Julian Freeman

Freed to live through the death of another.

All-Male Eldership, Part 2: Two Common Objections

Part 1, Part 2, Part 3, Part 4, Part 5, Conclusion.

Neither Male nor Female

Galatians 3:28 in no way abolishes gender distinctions, but rather, the false assumptions that value or worth could somehow be attached to the simple identification of an individual as a slave, free man, Jew, Gentile, male, or female. (After all, if it really did abolish gender distinctions, then how could homosexuality be wrong?) Rather, the text says that in Christ, all were purchased at the same price (the context of the book is obviously justification), and in creation all were equally made in the image of God (Gen. 1:27).

Mutual Submission

Mutual submission, as presented by egalitarians (so as to abolish the existence of an authority within a relationship), does not fit with the flow of Paul’s argument in Eph. 5 (wives to husbands, children to parents, slaves to masters). Moreover, it does not fit with the established meaning of hypotassō which is always indicative of submission to an authority. The use of allēlous (“one another”) does not necessarily convey the idea of “everyone to everyone” in its common usage. Although it sometimes can indicate this (cf. Mark 9:50; John 13:34; Phil. 2:3), full reciprocity is sometimes obviously not even possibly in view (cf. Matt. 24:10; Luke 2:15; 12:1; 24:32; 1 Cor. 11:33; Gal. 6:2; Rev. 6:4; etc.). In light of the particularly odd construction (“submit unilaterally to one in authority to one another”) it must be deemed best to allow the context (the ellipsis in the original undisputedly indicates a continuation of thought from 5:21 to 5:22) to determine exactly what Paul means. Given the explanation and examples that follow, the best understanding of hypotassō allēlous is “be subject to others in the church who are in positions of authority over you.” In other words, even though you are all one in Christ, do not use this as an excuse to forsake all authority relationships (which are shown elsewhere to be established by God; cf. Rom. 13:1-7), but continue to submit to one another, where authority relationships exist. This is the best meaning linguistically, since it stays the closest to the invariably attested meaning of hypotassō and the contextually interpreted allēlous. It is also the best option contextually because it moves best with the flow of thought in Eph. 5, moving from the whole corporate body to specific application in the home life.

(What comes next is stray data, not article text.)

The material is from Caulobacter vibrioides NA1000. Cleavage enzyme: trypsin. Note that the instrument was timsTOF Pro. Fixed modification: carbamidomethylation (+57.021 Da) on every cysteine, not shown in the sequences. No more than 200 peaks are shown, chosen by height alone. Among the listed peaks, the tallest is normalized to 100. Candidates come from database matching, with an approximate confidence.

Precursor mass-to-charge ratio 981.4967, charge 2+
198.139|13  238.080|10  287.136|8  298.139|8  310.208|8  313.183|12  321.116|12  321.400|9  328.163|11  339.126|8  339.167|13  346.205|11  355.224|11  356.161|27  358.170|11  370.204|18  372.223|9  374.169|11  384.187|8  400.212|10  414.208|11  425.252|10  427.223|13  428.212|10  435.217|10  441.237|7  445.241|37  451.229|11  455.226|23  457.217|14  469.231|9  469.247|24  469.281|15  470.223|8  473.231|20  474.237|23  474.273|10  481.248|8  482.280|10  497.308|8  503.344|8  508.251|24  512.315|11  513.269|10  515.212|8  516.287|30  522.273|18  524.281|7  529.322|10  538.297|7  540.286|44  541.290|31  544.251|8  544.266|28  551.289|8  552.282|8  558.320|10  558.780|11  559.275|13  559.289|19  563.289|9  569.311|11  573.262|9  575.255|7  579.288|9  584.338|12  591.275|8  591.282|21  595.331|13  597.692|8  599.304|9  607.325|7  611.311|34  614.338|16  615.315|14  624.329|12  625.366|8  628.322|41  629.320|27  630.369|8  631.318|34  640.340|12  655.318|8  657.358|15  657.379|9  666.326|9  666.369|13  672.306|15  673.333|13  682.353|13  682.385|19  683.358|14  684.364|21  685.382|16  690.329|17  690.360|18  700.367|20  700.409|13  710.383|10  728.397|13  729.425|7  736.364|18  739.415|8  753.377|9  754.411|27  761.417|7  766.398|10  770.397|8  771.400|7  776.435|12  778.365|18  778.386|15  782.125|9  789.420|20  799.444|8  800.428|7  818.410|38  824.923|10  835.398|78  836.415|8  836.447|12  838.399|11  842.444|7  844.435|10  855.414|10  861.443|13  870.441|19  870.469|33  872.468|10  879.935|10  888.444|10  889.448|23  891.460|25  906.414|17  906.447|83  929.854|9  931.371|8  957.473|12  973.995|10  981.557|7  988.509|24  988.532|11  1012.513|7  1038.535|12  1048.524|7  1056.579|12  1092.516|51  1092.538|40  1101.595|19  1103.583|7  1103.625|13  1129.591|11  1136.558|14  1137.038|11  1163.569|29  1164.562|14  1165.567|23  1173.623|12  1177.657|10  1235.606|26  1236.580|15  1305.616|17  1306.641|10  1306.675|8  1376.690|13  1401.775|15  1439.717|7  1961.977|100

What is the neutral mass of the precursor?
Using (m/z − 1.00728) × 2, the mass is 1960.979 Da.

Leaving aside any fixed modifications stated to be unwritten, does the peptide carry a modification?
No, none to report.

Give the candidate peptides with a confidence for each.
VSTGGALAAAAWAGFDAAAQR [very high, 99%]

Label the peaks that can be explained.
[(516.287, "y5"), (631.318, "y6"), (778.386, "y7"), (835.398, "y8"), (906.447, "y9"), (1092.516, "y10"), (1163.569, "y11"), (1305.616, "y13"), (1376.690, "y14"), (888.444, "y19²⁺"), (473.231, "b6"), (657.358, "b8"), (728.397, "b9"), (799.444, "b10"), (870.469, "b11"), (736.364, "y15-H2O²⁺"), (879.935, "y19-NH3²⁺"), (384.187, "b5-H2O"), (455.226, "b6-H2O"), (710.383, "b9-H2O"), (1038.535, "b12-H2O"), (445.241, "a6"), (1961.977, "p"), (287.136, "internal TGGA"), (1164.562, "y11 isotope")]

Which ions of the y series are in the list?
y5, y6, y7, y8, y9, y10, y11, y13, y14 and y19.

Furthermore, if the idea of mutual submission was the original intent of Paul, then it must also be applied to Christ and the church (Paul’s own divinely inspired illustration). This is a concept that is never attested to anywhere in the Bible and seems illogical at best and blasphemous at worst.

It is also notable that in the explanations of authority relationships that follow Eph. 5:21, Paul takes care to indicate how, in each relationship, the one in authority is to carry out that authority properly, in a God-glorifying manner. The husband loves his wife (vv 25-33), the father does not provoke his children (6:4), and the master desists from threatening and remembers that he too has a master (6:9). This is further proof that Paul clearly has in mind relationships with a source of unilateral authority and does not desire the abolition of those authority structures.

The idea of mutual submission overruling a wife’s submission to her husband as one in an authority position is also inconsistent with other instructions on ordering the NT home (Col. 3:18; Titus 2:5; 1 Pet. 3:1). None of the other passages which carry such instructions for the authority of the husband include any statement that would even vaguely suggest “mutual submission.” Moreover, writing to the culture that he was, Paul would not have needed to tell the wife to submit to the husband (if mutual submission was his intent), but rather, he would have had to make it very clear that the husband was now to submit to the wife. “Husbands submit to your wives” would have been the newest revelation and is what would have needed clarifying and emphasizing. Nowhere in Scripture is such a statement even hinted at. Nevertheless, the commands for wives to submit to husbands are multiple. The classical complementarian position is established therefore by allowing Scripture to interpret itself (as Eph. 5:22ff; 1 Cor. 11:3; Col. 3:18; Titus 2:5; 1 Pet. 3:1 all clarify Paul’s meaning in Eph. 5:21). This is much preferred over the egalitarian argument which pits a false Greek construction of Eph. 5:21 over against the rest of the NT teaching on husband-wife relationships.

20 Comments

  1. “(After all, if it really did abolish gender distinctions, then how could homosexuality be wrong?)”

    1. Homosexuality is not a gender.
    2. There is no reason for homosexuality to be used as a weapon against women in the issue of gender roles.

    “Rather, the text says that in Christ, all were purchased at the same price (the context of the book is obviously justification), and in creation all were equally made in the image of God (Gen. 1:27).”